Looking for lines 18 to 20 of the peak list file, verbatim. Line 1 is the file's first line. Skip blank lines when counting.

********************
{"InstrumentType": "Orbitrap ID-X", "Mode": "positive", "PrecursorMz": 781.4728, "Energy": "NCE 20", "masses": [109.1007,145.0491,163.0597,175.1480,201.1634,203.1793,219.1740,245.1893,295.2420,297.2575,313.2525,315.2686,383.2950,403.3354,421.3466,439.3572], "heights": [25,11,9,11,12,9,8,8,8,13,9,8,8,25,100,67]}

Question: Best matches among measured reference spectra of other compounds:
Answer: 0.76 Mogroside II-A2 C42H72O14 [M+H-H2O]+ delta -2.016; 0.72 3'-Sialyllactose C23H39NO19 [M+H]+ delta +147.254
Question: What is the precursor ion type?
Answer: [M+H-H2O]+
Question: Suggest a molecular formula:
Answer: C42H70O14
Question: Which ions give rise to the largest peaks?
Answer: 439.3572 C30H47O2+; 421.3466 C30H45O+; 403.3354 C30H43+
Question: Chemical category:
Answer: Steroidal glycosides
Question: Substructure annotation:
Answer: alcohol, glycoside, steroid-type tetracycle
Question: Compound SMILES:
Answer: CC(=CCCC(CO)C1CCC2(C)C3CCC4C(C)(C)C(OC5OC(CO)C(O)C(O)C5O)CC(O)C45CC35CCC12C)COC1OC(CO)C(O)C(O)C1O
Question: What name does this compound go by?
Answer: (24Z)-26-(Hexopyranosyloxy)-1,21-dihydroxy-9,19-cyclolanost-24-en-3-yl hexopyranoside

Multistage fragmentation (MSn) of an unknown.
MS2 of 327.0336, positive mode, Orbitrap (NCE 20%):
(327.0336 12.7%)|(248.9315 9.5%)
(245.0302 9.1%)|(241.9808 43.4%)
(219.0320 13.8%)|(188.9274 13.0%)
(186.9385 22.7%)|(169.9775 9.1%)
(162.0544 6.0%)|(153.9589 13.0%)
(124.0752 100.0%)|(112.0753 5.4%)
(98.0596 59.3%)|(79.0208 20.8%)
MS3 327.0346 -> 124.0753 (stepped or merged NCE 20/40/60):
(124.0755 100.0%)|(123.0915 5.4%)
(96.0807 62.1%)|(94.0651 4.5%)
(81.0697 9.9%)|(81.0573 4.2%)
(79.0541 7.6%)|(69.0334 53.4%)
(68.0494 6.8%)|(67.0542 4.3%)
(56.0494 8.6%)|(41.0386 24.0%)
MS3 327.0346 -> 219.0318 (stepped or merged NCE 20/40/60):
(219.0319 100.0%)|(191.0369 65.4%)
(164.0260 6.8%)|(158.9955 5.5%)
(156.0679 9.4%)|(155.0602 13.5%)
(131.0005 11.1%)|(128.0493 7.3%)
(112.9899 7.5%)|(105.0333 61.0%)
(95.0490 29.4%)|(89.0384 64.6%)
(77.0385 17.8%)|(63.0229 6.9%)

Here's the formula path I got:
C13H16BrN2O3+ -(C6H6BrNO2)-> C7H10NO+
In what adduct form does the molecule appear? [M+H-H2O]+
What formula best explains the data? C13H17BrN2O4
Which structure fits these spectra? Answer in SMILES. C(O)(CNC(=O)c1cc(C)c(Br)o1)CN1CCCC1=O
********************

Multistage fragmentation (MSn) of an unknown.
MS2 of 327.0336, positive mode, Orbitrap (NCE 20%):
(327.0336 12.7%)|(248.9315 9.5%)